They want something like a Bentley. That was the message I got from someone I know who is arranging a wedding and wanted to see if there was a special car I might be able to get hold of – as a sometime motoring writer – for the bridal couple to use.
Apart from the fact I’ve never driven a Bentley and am unlikely to ever do so, the request set me to wondering about all the extravagance and hoopla that surrounds weddings these days.
In Joburg, it is particularly OTT (over the top), as you’d expect in a jumped-up mining town where you’re judged by the badge on your car bonnet and nothing else.
In much the same way as matric dances have become fashion shows and vulgar displays of wealth so, too, have weddings developed their own arms race to see who can be bigger and better.
And forgive me for being the insensitive male now, but I am so tired of the “but it’s her special day” mantra that justifies all the nonsense: the hand-woven papyrus invitations, the cutesy little WhatsApp messages of Love and Light, the canapes, the jus just so on the main course.
And, not forgetting the two hours at least that bride and groom will spend with their photographer and videographer, producing a Hollywood-rivalling masterpiece.
Does this mean the bigger the wedding, the better (and longer-lasting) the marriage? I don’t think so.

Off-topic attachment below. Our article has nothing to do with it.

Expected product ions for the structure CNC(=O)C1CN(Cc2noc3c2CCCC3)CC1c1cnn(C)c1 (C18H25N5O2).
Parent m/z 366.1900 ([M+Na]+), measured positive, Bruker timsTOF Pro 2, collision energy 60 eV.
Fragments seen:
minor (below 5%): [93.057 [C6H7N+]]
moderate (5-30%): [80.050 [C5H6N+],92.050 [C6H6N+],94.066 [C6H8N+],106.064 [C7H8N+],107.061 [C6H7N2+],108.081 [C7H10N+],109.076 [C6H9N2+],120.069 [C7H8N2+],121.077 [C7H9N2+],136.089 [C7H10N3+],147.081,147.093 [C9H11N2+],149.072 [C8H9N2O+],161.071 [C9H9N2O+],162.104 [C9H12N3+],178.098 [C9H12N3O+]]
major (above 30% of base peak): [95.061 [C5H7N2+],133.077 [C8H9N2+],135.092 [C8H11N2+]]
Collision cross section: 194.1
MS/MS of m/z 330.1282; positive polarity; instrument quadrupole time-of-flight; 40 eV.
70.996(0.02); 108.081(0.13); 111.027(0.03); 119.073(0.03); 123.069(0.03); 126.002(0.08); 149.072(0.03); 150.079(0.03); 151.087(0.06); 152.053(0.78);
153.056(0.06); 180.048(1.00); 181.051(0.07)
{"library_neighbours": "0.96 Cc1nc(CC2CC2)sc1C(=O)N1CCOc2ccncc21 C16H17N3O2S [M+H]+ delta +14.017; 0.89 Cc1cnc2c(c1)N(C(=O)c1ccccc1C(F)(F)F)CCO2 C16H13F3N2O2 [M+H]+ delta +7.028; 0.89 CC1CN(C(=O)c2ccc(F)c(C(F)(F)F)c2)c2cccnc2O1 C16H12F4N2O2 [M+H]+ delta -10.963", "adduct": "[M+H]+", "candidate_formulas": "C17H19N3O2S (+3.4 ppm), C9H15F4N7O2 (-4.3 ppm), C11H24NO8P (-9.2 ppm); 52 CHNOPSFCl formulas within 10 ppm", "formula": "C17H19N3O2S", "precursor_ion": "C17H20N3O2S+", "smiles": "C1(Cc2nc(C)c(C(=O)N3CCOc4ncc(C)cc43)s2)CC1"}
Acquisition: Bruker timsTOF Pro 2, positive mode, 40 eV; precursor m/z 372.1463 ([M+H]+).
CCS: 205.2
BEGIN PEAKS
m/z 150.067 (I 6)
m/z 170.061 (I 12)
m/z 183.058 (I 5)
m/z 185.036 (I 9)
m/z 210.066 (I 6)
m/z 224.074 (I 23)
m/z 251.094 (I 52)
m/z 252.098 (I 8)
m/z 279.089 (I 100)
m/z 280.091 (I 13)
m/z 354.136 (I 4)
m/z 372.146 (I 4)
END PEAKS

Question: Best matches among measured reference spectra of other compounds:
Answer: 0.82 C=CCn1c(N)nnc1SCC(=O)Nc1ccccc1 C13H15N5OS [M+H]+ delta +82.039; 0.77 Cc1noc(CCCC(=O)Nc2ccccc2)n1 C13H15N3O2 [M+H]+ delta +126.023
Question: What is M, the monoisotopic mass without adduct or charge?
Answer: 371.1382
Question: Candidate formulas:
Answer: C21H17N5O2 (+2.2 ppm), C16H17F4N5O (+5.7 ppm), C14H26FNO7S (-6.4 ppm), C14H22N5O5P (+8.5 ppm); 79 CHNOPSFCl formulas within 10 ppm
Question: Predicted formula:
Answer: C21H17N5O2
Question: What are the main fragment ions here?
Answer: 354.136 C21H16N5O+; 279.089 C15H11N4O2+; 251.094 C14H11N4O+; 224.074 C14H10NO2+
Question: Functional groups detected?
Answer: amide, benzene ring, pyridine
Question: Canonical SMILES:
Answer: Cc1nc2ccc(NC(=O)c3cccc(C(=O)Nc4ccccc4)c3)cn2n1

Mind you, I would say that, wouldn’t I? I got married in a simple church ceremony, followed by a reception in the garden of good friends of my wife’s family. Our friend Pete shot the photos. We went off on honeymoon (to a nearby, and cheap, game reserve) in a 13-year-old Datsun 1 200, dragging the traditional tin cans off the bumper and with the sides festooned with comments in shaving cream.
You couldn’t lower the tone of a Bentley with that, could you?
That was 33 years, three months and five days ago. We note that day, still, with each passing year. More with quiet amazement than anything else, though.
Just as important, if not more so, is the anniversary of the day, 18 months before the formality of the wedding, when we became “an item”. We went bicycle riding and, when we returned, after a few sips of Old Brown Sherry (all she had in the cupboard of her flat), we decided we could spend more time with each other.
We still argue, though, about whether it was the 25th or the 26th of August. She doesn’t always agree, though, when I call it “the scene of the crime…”
But every now and then, on one of those days, when the romantic mood grips me, I’ll send her some flowers, with a simple note (courtesy of the lyrics of a song): We’re still having fun, and you’re still the one…
Relationships and commitments should be simple things. They shouldn’t be weighed down with tinsel. Whether my kids marry one day doesn’t really worry me. As long as they are happy and fulfilled in their lives, that’s enough for me.
Whether they make a fortune is not nearly as important as whether they make a difference. And if, one day, I get a WhatsApp message with a selfie attached from outside a registry office somewhere in the world, or from a beach with a barefoot preacher, I won’t complain.
It’s the commitment that counts, not the confetti. But you’re not likely to find that in any modern wedding planner’s guide.